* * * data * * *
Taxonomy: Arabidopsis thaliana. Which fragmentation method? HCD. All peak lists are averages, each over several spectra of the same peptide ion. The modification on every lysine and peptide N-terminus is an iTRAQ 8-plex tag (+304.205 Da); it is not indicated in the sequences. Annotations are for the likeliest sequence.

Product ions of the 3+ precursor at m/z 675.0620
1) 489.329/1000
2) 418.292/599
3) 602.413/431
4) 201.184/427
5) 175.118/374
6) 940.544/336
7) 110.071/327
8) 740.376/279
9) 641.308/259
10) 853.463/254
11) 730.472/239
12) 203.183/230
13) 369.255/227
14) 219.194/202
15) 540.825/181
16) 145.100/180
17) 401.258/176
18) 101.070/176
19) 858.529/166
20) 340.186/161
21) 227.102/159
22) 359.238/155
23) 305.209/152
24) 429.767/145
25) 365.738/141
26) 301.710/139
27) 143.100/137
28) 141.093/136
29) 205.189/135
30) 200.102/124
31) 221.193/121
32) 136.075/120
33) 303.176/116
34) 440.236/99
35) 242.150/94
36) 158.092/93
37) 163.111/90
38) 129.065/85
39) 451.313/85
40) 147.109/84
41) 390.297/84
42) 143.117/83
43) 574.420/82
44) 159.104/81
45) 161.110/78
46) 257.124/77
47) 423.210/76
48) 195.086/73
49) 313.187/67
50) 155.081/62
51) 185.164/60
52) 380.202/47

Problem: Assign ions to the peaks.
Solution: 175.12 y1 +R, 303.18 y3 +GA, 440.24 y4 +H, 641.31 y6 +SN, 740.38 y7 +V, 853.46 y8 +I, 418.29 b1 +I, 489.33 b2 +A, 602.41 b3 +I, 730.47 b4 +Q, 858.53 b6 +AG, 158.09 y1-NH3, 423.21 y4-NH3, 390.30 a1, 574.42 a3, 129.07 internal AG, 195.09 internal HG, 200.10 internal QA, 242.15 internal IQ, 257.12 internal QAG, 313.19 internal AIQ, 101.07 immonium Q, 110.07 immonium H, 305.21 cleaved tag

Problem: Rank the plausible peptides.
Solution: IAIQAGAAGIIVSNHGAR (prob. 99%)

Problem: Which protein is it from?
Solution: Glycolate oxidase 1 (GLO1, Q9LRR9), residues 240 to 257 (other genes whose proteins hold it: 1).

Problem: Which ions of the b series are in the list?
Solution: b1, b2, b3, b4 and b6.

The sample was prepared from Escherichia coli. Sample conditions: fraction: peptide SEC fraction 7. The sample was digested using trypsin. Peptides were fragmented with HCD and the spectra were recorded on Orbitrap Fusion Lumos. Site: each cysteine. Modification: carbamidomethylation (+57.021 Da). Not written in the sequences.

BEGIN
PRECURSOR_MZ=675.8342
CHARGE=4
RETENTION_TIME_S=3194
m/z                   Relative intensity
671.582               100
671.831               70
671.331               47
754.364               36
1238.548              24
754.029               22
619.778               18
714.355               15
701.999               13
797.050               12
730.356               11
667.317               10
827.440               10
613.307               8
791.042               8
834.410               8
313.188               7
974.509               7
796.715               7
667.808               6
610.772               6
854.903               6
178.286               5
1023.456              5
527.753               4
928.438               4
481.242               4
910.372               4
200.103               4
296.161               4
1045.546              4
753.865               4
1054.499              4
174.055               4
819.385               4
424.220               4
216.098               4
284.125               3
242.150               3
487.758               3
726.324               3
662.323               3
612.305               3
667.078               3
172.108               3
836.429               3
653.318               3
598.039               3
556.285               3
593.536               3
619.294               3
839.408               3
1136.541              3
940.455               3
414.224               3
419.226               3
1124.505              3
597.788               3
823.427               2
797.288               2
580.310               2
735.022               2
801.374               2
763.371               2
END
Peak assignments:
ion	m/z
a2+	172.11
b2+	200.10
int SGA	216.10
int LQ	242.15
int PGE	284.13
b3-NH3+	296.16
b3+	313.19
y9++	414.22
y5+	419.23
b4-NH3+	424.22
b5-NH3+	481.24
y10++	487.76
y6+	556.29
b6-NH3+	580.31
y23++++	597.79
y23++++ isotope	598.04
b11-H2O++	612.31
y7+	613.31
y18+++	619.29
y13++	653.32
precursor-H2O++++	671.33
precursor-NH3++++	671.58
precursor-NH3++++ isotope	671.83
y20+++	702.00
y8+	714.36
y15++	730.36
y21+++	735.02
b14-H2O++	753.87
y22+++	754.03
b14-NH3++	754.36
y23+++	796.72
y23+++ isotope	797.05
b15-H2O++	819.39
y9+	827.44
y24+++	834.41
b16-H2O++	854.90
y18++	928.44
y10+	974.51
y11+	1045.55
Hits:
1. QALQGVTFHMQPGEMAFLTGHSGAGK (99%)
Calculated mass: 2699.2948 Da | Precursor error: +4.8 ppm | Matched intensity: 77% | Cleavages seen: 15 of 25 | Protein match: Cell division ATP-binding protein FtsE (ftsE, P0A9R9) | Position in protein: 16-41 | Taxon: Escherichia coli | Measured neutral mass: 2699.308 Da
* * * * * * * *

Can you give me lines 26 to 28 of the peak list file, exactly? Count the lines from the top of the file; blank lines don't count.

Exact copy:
24) 429.767/145
25) 365.738/141
26) 301.710/139